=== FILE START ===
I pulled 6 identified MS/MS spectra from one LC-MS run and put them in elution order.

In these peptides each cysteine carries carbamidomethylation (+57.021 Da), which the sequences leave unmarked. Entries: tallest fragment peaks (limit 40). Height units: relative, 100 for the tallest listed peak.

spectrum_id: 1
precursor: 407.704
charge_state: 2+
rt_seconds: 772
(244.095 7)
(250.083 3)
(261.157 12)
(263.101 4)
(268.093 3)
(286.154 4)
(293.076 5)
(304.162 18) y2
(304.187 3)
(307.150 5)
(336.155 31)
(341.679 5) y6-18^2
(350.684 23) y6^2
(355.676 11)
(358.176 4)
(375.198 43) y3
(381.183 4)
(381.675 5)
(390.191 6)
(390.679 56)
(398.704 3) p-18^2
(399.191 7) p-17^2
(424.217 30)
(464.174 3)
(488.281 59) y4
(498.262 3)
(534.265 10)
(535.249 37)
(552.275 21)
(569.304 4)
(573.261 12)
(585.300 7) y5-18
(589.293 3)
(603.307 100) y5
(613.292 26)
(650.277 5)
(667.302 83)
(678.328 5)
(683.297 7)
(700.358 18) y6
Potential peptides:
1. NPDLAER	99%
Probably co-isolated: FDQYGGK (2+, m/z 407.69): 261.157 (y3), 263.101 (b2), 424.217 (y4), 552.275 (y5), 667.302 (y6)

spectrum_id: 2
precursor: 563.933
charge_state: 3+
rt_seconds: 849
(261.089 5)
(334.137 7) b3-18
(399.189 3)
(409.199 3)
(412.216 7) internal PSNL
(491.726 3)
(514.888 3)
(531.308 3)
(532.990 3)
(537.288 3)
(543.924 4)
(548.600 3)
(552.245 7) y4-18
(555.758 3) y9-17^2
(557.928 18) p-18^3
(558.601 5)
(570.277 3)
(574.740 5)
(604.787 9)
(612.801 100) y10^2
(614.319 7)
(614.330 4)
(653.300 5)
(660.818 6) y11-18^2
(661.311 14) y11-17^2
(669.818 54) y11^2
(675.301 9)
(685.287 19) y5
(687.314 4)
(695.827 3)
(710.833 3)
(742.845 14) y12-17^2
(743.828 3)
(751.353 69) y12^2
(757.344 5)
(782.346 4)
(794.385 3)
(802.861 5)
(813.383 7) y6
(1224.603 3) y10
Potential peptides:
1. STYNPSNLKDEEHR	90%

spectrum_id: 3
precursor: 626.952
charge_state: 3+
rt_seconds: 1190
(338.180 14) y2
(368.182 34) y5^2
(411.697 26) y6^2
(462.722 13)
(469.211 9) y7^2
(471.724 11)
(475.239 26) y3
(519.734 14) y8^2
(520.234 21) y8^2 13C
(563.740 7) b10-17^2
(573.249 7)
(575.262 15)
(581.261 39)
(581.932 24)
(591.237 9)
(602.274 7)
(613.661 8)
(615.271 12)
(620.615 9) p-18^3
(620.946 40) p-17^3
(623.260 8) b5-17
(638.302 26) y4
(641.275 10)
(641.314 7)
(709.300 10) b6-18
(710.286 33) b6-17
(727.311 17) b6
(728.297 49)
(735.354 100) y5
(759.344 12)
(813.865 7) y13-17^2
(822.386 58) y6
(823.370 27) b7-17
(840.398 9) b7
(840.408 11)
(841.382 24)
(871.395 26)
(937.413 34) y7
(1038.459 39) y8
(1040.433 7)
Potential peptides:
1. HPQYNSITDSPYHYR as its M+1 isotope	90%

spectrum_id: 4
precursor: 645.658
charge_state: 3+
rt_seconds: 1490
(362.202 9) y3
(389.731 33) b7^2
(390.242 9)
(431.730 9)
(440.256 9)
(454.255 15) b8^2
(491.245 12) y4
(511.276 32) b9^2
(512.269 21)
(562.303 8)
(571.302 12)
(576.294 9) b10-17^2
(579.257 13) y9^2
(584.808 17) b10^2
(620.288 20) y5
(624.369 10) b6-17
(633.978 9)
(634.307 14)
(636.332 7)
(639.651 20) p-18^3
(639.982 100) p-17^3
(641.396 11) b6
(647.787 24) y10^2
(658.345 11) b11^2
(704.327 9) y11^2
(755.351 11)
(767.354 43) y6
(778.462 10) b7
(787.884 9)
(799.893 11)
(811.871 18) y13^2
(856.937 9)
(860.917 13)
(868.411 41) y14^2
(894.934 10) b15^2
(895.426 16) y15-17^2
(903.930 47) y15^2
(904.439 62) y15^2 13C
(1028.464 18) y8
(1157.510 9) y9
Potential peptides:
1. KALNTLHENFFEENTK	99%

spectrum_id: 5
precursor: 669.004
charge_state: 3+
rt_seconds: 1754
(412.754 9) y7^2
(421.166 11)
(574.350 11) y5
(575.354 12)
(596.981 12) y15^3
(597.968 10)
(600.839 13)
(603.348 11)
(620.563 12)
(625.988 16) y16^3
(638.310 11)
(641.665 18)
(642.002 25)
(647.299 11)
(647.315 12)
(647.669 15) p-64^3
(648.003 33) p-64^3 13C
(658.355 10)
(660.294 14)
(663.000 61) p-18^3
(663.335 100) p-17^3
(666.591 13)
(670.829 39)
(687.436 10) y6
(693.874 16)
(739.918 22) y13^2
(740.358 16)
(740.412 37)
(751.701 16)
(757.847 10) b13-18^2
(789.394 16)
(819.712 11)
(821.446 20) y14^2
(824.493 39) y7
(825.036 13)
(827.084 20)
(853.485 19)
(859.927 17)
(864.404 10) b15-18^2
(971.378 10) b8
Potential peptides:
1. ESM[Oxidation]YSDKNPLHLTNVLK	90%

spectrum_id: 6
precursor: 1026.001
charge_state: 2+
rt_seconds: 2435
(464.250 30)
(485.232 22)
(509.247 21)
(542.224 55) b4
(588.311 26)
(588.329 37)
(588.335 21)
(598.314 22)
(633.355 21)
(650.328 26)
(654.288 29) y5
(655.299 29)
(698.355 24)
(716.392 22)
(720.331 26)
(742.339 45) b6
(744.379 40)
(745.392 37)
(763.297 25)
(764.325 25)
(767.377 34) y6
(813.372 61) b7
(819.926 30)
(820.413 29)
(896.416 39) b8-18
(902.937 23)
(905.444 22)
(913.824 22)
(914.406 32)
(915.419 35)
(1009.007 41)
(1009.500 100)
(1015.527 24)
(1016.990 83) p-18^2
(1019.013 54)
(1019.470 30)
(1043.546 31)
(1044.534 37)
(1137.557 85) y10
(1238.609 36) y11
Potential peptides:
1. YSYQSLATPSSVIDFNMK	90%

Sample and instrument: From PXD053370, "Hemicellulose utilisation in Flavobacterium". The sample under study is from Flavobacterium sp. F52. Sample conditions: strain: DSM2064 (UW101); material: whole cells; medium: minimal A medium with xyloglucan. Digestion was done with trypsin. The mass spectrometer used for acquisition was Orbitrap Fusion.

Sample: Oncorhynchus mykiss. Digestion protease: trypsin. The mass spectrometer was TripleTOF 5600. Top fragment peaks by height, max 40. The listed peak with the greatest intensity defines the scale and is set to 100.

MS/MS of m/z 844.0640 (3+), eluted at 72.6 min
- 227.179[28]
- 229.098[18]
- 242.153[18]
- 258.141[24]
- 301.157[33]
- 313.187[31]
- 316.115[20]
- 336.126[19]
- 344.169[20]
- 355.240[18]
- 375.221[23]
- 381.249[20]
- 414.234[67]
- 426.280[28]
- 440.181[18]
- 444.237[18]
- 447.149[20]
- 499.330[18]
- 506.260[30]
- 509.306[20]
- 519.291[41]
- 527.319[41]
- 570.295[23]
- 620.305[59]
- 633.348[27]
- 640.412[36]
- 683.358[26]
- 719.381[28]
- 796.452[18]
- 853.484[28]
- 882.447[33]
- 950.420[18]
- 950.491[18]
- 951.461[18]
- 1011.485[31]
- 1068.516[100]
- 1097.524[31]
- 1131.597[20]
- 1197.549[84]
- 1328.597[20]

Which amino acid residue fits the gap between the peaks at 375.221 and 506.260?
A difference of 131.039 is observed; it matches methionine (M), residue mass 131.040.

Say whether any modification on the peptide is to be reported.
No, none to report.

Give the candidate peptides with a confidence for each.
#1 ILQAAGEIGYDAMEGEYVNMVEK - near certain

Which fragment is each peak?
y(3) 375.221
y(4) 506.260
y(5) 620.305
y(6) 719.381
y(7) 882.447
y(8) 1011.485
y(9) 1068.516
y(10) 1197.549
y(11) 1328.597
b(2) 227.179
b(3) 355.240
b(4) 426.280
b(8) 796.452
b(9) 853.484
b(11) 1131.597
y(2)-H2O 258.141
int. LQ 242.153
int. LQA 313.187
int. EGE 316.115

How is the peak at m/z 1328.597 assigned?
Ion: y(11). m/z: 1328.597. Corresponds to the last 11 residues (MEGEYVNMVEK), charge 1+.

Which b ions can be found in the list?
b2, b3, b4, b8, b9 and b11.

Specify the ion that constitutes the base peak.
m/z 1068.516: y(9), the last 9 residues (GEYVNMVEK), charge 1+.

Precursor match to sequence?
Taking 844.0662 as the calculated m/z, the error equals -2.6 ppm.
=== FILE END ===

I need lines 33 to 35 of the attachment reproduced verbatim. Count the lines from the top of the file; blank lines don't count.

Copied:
(534.265 10)
(535.249 37)
(552.275 21)